10+ Years Later: Beyond AUDITION's Infamy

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10+ Years Later: Beyond AUDITION's Infamy

Audition (Takashi Miike, 1999) is a film whose memory has been all but condensed into a single image: a young Asian woman, soft-featured but wearing an unmistakably sinister side-long glance, holding up a syringe. This image was used for the film's promotional materials—posters, DVDs—and accompanied nearly every review and article written about the movie. Like the eyeball being prepped for slicing has for Un Chien Andalou, the image's ubiquity and the implications of the infamous scene have overshadowed the film itself. I gave real thought to using a different still for this article, but ultimately nothing else felt right. And would anyone even recognize it from another shot? For this edition of 10+ Years Later, I wanted to see if I could separate the film from that image, and the reputation of its final scene.

I came to Audition sometime around 2004 or 2005. It was the heyday of a genre newly dubbed 'Asian Extreme,' though the type of films that fit under its label has been around since the late 70's. Really, the early 2000's was merely when the genre began to be noticed in the western world. Asian Extreme films were, to put it simply, films that displayed excessive violence, horror, or were just aggressively bizarre. A large number of these movies were presented to us by Tartan's DVD label (which also helped coin the name itself) “Tartan Asia Extreme.”

Of the dozens of films that emerged around this time, Audition was one of the more artful offerings. Watching it again, Miike's film has more in common with Mulholland Drive (which it predated by two years), than the grindhouse-inspired fare with which it was often grouped. Audition was notorious for having shocked its unassuming audience with nauseating violence, and that shock was earned by its slow, deliberate build-up. As Miike intended, I fell under the film's spell: lulled into that false sense of security and giddily surprised the second it began to spoil as the mold crept in. I watched, re-watched it, and told everyone I knew they had to see it.

It was shortly after the Asian Extreme boom that we ushered in the era of 'torture porn.' Looking back on Audition post-Saw, Hostel, Martyrs, etc, Asami's surprise home visit inevitably packs less of a visceral punch. Within Miike's own body of work (at the time of writing, IMDB ascribes to him 100 directing credits), it actually stands out as an atypical show of restraint. But even if the sight of a freshly severed foot being unceremoniously tossed aside doesn't move you, the night is dark and full of other fucked-up terrors.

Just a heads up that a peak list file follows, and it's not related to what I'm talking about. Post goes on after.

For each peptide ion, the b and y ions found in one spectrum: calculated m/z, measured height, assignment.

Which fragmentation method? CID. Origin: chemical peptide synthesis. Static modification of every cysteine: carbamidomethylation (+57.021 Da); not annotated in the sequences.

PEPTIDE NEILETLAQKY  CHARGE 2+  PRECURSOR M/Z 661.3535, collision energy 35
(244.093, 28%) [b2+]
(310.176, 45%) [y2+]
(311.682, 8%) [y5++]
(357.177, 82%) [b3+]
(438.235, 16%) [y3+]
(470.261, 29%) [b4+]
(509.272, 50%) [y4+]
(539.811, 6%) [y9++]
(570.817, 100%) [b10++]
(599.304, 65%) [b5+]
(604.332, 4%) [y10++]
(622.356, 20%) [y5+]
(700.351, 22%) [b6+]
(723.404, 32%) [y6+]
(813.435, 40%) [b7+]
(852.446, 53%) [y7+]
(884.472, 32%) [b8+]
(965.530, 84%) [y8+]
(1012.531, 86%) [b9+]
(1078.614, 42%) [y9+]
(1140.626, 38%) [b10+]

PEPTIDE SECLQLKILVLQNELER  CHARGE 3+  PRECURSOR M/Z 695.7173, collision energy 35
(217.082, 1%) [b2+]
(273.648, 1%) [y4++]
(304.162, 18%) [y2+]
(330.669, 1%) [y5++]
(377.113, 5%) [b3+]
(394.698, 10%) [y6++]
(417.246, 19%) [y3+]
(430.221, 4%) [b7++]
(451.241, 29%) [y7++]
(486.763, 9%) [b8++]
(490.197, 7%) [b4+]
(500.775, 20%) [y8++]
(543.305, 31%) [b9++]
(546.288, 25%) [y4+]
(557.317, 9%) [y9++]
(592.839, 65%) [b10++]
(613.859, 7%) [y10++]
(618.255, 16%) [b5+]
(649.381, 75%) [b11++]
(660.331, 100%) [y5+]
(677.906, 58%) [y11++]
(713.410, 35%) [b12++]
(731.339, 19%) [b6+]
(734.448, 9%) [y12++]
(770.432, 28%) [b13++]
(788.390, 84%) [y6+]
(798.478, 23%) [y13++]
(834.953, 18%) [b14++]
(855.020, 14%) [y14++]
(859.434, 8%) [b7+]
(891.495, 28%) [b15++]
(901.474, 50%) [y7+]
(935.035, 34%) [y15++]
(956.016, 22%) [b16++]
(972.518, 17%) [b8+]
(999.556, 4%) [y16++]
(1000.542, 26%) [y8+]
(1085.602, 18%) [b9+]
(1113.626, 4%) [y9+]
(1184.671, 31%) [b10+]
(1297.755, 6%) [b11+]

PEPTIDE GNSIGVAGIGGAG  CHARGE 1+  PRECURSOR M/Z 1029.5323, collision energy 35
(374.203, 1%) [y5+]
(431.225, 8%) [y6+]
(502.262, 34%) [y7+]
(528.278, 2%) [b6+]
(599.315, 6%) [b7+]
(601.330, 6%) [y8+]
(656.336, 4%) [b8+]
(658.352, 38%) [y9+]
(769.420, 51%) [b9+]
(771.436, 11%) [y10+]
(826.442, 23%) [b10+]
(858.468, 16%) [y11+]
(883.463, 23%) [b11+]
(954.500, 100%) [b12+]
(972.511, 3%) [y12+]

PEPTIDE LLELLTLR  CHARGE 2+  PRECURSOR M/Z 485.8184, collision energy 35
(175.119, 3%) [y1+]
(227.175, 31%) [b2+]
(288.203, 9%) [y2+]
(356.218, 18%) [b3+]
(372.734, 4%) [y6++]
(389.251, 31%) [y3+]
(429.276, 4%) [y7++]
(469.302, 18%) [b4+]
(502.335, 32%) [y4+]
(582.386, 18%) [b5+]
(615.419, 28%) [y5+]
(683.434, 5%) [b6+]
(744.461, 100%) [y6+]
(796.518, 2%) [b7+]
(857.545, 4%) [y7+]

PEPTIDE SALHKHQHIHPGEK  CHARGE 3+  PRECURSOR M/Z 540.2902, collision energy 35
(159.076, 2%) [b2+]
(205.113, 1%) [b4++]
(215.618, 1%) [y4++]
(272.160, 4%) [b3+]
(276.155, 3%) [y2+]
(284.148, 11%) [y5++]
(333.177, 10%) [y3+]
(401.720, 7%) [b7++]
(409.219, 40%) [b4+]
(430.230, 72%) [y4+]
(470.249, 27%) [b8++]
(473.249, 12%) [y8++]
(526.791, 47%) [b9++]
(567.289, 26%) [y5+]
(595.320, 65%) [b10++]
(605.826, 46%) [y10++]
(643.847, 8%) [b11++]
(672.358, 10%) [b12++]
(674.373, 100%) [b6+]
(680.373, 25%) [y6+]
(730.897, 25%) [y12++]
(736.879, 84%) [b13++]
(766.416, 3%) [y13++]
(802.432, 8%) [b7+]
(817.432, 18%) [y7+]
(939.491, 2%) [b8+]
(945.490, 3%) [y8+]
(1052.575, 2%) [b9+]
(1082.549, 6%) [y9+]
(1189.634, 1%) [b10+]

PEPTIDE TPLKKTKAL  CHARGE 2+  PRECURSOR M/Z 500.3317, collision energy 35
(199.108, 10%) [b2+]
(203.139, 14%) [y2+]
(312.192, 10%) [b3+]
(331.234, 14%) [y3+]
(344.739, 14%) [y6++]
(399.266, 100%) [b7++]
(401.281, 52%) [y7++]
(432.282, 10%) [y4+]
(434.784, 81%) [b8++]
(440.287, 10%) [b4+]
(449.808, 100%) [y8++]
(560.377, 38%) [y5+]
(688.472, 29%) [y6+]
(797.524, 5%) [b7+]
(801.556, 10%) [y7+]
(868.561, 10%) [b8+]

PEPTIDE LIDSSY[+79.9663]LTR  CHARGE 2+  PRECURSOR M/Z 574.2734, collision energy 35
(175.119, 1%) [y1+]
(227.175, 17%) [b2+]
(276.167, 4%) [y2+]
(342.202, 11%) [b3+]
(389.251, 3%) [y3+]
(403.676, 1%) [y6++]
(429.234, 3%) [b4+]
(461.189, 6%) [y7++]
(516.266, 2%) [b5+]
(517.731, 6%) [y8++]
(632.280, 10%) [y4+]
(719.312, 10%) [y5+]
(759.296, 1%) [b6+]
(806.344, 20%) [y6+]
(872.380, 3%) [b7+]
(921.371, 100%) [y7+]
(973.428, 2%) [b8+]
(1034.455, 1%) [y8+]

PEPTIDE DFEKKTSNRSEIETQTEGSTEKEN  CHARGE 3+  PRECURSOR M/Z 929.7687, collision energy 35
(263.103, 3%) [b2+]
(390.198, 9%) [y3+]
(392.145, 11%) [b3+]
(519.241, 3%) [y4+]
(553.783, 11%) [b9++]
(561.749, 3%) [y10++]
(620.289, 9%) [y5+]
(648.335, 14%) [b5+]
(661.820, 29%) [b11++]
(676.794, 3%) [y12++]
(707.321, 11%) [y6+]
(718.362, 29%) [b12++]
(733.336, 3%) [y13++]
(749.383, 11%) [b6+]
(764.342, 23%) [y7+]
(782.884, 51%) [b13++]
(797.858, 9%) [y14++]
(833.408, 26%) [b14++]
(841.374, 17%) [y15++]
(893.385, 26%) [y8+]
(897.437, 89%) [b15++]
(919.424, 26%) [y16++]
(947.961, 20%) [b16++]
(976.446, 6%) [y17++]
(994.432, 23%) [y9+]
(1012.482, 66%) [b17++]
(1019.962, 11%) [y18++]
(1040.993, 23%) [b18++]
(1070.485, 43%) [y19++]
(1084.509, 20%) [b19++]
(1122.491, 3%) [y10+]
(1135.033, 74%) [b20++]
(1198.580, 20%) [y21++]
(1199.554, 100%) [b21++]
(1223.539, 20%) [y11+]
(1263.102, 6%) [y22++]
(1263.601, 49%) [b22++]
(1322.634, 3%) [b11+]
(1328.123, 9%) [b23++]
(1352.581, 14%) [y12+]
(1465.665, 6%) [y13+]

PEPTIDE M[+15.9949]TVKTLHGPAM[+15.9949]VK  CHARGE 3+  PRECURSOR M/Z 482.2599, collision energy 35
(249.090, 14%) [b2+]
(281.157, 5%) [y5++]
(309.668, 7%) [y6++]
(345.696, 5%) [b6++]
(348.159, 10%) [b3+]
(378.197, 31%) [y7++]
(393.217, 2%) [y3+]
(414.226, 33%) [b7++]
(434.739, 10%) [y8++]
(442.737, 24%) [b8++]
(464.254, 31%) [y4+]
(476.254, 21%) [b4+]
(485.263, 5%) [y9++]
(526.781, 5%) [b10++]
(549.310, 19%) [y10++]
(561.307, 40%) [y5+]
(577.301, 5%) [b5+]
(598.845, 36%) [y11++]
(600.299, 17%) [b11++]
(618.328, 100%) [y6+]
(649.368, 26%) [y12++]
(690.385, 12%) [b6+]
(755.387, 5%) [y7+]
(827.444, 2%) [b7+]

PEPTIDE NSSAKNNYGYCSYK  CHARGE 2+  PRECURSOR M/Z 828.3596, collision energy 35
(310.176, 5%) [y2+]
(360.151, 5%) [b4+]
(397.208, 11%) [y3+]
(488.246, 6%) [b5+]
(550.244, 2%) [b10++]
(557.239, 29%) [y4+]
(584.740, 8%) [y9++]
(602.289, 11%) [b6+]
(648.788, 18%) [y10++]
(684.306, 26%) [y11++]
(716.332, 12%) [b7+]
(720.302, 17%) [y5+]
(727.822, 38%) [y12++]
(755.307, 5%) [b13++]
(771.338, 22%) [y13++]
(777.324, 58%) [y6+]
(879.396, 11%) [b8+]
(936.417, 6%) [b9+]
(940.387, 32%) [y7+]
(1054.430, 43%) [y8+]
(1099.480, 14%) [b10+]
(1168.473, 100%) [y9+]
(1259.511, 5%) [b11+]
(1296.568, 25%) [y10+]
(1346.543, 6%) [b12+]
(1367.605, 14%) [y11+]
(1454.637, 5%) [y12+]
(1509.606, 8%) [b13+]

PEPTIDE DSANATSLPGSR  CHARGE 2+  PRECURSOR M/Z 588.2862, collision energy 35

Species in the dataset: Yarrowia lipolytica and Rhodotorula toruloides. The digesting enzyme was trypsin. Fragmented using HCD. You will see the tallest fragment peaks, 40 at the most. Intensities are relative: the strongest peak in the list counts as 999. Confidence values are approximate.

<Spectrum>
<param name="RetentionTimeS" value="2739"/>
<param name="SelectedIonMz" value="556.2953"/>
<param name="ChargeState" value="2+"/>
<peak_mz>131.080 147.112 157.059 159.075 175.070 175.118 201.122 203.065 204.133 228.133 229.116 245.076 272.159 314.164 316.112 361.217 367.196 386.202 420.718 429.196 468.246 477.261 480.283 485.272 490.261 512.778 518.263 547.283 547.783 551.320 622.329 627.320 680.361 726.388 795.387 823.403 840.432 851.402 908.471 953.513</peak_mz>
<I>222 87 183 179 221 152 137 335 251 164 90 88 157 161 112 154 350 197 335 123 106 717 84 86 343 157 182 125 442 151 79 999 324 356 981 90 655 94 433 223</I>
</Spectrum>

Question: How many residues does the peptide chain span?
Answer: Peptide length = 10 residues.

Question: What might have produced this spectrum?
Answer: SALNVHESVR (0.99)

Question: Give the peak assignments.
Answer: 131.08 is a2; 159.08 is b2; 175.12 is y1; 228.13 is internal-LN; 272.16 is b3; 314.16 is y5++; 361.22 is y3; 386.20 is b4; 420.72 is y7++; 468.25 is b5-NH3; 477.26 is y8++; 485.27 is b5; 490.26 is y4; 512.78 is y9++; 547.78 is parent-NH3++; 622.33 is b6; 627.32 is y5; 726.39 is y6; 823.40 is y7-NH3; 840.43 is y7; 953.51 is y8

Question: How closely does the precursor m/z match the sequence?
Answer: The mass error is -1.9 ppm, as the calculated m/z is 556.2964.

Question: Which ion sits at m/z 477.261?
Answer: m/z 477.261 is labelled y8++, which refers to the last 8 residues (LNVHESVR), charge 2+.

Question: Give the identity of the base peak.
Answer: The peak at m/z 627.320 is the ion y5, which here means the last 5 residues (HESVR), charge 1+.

Audition's most disturbing moments are the revelations (if we can trust them to be such) concerning Asami's past, and her present private life. This sequence begins when Aoyama falls to the floor, drugged by Asami, and thus is seemingly his own fever dream. Indeed, he relives his dinner date with Asami, but the conversations are different, and his dead wife is in attendance, along with his son's new girlfriend. Obviously, this indicates that we cannot trust that these are his memories. Some of the things he experiences are moments that he couldn't have possibly been privy to, that seem to be coming from Asami's own subconscious.

Through Aoyama's flashbacks/hallucinations, we continue to see flickers of Asami's abuse-plagued childhood, featuring cameos from her demented piano-playing uncle whom Aoyama encountered while seeking her out. We also see Asami in her apartment—or rather, we see Aoyama watching Asami in her apartment. Do we see the mutilated man from the record label (a.k.a. “sack guy”) because Miike is simply revealing his fate for the audience's benefit? Or are we, instead, seeing Aoyama's own conclusions and assumptions? Did his previously gleaned knowledge about the extra tongue and fingers in the bar combine with his fears and uncertainties, creating a nightmare creature that represented his festering anxieties about Asami, and women in general?